Page 0050

THE saying 'Eight Ever, Nine never' is one particular

example of a far more widespread idea. Looked at in

isolation and without the context of a whole hand:

i) If you are missing K-2, play for the drop.

ii) If you are missing K-3-2, play to finesse the Q.

iii) If you are missing Q-4-3-2, play for the drop.

iv) If you are missing Q-5-4-3-2, play to finesse

the J (having first cashed the A or the K in case

the Q is singleton).

v) If you are missing J-6-5-4-3-2, play for the drop.

vi) If you are missing J-7-6-5-4-3-2 play to finesse

the 10 (having, if possible first cashed two top

honours in case the J is singleton or

doubleton).

Note that if you are missing an even number of

cards, i), iii) and v), it is usually right to play for the

drop, though in all these cases consideration of

vacant spaces makes the decision close. If you are

missing an odd number of cards, ii), iv) and vi) it is

usually right to cash as many top cards as possible

and then take a finesse. This time the odds are more

clearcut.

Layout A Layout B

´ A K Q 10 ™ A K Q 10

´ 3 2 ™ 4 3 2

If you need four tricks with Layout A, cash the ´A

(in case East has the ´J singleton), return to your

hand in another suit and then finesse the ´10.

If you need four tricks with Layout B, play the ™A

K Q. Note that in addition to a 3-3 break, you also

succeed if the ™J is doubleton.

Layout C Layout D

t A K 10 3 2 ® A K 4 3 2

t Q 4 ® Q 10

Note that the reason for playing for the drop in C is

that you not only succeed on 3-3 breaks (36%) but

also with 4-2 breaks if the tJ is doubleton. This is

one third of 4-2 breaks. A 4-2 break is 48%, so tJ-x

occurs 16% of the time. The combined total of 52%

is marginally better than a finesse, which reinforces

that while playing for the drop is best, it is marginal.

Layout D is different. This time if you play your

three top clubs you have wasted your ®10. Double ton

®J-x is no longer helpful because the de fend er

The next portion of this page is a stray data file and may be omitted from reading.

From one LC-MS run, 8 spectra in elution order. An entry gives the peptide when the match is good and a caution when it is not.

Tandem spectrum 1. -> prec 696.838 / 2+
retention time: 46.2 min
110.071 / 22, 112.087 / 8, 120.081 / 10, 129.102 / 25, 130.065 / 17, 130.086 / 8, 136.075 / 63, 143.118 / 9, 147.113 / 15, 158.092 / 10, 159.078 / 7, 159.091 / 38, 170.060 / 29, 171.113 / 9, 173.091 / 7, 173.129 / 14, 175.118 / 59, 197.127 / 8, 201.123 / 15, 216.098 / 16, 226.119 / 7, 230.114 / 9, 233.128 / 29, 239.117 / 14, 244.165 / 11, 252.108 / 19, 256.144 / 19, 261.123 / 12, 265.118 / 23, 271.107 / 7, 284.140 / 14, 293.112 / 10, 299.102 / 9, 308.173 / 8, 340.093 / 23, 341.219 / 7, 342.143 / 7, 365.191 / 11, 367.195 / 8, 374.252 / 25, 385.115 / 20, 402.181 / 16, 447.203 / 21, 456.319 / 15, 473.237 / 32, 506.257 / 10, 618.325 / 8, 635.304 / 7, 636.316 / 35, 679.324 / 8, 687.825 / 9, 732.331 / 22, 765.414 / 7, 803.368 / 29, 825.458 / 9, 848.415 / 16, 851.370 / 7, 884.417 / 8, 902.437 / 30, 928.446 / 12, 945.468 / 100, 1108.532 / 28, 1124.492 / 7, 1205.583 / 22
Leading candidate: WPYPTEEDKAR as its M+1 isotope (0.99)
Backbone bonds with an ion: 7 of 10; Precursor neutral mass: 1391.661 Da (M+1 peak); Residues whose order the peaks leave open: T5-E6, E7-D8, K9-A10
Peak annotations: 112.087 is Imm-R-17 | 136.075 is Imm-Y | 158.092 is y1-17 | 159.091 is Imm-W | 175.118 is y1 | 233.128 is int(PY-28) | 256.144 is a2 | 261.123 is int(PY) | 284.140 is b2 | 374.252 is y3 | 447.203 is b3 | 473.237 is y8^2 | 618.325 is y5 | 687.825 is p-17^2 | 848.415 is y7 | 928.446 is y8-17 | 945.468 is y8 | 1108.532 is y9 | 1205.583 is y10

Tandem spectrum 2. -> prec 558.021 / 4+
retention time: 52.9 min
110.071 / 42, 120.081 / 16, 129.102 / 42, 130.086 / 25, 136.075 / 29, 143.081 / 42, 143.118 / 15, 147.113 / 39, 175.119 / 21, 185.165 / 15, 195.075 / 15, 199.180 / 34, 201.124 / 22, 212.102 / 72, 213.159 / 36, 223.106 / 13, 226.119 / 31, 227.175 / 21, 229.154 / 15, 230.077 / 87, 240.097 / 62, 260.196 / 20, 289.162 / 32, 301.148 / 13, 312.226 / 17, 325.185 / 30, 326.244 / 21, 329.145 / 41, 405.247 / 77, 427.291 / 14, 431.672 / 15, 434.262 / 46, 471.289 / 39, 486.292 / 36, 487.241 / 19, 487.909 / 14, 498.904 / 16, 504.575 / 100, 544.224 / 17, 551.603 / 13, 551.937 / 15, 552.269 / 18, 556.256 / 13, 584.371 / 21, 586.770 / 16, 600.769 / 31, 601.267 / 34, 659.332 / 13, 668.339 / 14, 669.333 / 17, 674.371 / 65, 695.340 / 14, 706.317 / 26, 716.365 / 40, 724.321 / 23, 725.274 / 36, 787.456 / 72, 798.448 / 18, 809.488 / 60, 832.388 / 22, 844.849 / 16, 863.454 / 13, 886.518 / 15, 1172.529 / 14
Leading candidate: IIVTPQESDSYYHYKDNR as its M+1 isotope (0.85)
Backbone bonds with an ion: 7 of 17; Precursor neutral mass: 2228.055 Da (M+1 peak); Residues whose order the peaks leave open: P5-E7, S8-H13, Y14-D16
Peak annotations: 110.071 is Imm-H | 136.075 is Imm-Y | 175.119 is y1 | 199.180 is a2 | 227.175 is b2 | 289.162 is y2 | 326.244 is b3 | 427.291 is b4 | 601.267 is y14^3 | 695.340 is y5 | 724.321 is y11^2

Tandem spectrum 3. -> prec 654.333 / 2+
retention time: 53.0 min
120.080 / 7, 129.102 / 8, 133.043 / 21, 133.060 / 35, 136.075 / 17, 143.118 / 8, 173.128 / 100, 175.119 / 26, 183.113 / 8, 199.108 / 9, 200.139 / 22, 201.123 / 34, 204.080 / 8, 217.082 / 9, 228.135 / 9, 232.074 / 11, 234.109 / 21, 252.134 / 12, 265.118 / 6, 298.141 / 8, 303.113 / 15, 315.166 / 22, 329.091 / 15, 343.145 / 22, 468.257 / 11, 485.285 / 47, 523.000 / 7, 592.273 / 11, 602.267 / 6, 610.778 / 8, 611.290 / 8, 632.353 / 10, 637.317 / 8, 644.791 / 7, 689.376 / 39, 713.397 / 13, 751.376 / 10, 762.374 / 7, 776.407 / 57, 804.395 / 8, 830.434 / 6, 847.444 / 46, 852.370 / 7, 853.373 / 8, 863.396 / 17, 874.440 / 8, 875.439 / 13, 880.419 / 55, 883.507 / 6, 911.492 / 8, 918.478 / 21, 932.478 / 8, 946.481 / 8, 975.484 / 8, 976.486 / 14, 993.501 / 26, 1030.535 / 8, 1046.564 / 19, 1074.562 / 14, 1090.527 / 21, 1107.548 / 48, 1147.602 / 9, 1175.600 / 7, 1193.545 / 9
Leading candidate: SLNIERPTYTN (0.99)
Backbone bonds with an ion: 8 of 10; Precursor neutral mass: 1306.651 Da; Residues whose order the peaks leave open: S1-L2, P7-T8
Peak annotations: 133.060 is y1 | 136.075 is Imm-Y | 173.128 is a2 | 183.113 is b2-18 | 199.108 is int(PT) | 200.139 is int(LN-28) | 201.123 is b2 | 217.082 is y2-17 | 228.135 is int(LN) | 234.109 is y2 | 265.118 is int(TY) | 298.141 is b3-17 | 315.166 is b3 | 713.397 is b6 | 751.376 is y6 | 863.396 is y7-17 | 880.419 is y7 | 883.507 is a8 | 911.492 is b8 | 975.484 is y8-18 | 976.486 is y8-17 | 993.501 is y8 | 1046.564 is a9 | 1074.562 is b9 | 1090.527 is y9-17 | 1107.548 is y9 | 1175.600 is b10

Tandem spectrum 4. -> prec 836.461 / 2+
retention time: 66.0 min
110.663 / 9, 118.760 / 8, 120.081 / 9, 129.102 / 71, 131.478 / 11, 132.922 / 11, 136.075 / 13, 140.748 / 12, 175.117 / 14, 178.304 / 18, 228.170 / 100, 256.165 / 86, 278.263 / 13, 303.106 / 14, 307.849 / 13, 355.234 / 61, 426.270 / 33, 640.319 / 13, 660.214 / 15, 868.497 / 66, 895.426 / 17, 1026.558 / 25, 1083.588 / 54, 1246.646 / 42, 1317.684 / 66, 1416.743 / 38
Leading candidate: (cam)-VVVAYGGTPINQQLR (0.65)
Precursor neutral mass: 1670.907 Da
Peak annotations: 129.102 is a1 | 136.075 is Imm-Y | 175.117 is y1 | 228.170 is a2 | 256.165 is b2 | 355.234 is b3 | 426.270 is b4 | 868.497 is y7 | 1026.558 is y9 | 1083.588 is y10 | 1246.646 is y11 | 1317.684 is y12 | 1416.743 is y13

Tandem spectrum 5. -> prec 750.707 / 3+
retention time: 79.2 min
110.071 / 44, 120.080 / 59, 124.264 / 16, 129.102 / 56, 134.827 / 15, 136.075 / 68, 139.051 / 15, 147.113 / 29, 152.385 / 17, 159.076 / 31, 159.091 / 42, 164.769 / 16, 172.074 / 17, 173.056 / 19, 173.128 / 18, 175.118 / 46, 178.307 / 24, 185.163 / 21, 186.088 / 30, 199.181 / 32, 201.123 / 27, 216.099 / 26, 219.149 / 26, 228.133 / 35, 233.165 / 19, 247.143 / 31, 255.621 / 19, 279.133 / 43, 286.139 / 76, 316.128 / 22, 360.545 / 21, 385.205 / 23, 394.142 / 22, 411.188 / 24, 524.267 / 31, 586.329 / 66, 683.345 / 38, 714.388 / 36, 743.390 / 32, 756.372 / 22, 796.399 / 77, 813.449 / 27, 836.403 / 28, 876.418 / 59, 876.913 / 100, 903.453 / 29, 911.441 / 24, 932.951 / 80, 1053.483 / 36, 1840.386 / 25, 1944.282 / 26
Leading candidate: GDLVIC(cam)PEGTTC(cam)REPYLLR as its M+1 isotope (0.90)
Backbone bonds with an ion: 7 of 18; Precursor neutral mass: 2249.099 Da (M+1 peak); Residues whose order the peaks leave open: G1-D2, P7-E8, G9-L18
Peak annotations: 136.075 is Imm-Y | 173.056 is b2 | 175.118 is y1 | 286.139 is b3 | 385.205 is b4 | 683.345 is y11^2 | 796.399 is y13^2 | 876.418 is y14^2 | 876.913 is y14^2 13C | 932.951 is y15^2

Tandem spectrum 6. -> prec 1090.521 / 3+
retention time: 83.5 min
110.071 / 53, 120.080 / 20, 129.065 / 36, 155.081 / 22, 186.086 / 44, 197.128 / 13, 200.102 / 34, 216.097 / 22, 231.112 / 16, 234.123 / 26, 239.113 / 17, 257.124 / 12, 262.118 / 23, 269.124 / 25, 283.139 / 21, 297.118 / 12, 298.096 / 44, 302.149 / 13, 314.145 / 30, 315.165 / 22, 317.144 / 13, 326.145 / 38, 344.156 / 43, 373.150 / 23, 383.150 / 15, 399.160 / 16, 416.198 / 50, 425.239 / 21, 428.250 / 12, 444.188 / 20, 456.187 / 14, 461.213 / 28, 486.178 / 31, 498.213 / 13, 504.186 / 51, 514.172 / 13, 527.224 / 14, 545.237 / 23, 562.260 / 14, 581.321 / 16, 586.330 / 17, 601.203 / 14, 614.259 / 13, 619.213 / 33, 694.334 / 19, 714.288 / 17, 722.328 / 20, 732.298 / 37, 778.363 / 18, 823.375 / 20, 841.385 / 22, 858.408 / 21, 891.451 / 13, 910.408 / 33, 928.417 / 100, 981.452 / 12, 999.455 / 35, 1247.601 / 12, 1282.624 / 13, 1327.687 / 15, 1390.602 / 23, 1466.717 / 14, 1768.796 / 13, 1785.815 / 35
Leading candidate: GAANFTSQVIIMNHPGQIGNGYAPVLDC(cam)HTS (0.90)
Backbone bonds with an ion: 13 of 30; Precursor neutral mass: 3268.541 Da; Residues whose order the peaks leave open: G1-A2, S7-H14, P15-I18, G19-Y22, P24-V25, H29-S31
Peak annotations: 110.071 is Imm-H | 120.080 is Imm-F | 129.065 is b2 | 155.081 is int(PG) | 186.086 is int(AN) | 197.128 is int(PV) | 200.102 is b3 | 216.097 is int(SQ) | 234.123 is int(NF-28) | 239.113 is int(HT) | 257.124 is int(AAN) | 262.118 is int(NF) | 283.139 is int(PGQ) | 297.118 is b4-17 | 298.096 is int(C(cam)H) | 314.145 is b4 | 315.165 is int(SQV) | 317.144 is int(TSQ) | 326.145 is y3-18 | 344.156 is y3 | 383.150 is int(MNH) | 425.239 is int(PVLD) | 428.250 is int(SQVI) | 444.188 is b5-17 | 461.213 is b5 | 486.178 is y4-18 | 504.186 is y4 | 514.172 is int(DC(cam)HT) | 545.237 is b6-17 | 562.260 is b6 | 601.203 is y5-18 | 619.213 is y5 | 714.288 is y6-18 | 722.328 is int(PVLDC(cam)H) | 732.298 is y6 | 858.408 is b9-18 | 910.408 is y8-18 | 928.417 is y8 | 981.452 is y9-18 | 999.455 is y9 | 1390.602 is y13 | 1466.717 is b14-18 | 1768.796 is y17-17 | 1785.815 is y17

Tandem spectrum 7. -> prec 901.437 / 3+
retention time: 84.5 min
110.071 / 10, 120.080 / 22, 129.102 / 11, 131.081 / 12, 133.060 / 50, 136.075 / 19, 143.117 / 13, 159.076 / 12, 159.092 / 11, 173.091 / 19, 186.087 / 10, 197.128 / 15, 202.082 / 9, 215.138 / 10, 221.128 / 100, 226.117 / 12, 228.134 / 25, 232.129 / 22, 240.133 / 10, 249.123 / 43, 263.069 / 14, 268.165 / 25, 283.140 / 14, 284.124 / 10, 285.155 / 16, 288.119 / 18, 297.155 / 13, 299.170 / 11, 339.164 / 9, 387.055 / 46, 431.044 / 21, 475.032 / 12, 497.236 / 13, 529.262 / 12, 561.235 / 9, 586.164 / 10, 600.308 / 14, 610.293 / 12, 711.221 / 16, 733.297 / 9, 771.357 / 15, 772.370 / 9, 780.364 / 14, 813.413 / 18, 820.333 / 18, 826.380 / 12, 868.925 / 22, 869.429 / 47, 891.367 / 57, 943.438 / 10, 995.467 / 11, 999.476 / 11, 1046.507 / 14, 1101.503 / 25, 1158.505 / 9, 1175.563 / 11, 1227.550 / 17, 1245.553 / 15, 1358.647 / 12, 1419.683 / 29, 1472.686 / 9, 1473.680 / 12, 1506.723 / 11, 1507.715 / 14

with ®9-x-x-x has a winner. Playing for the drop in

this combination only succeeds if the suit breaks 33,

just 36% of the time. This is far worse than a

finesse so you should start by finessing the ®10.

How would you play E below to make four tricks?

Layout E Layout F

´ Q 10 3 2 ™ K J 3 2

´ K 7 6 5 4 ™ A 7 6 5 4

To answer, look at Layout F, which is the same as E

except that each of the honours in E has been up graded

by one rank. In F you would cash the ™A and

then the ™K, playing to drop the ™Q. Your way of

playing E is based on the same principle of 'nine

never'. At first sight that means you start with the ´K

and on the next round you play the ´Q playing for

the drop. But you can improve on that. Rather than

just lead out the ´K, lead up to the ´K. This gains

spectacularly if East has the singleton ´A because it

hits thin air rather than capturing your ´K.

In a similar manner, G is analogous to H:

Layout G Layout H

t Q 10 3 2 ® K J 3 2

t K 6 5 4 ® A 6 5 4

In Layout H you would cash the ®A and then

finesse the ®J. In G you should lead up to the tK

50 English Bridge June 2015 www.ebu.co.uk

Drop or Finesse? (Part III)by Andrew Kambites

Suit Combinations

Suit Combinations

click

link

N

W E

S

N

W E

S

N

W E

S

N

W E

S

N

W E

S

N

W E

S

N

W E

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N

W E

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Index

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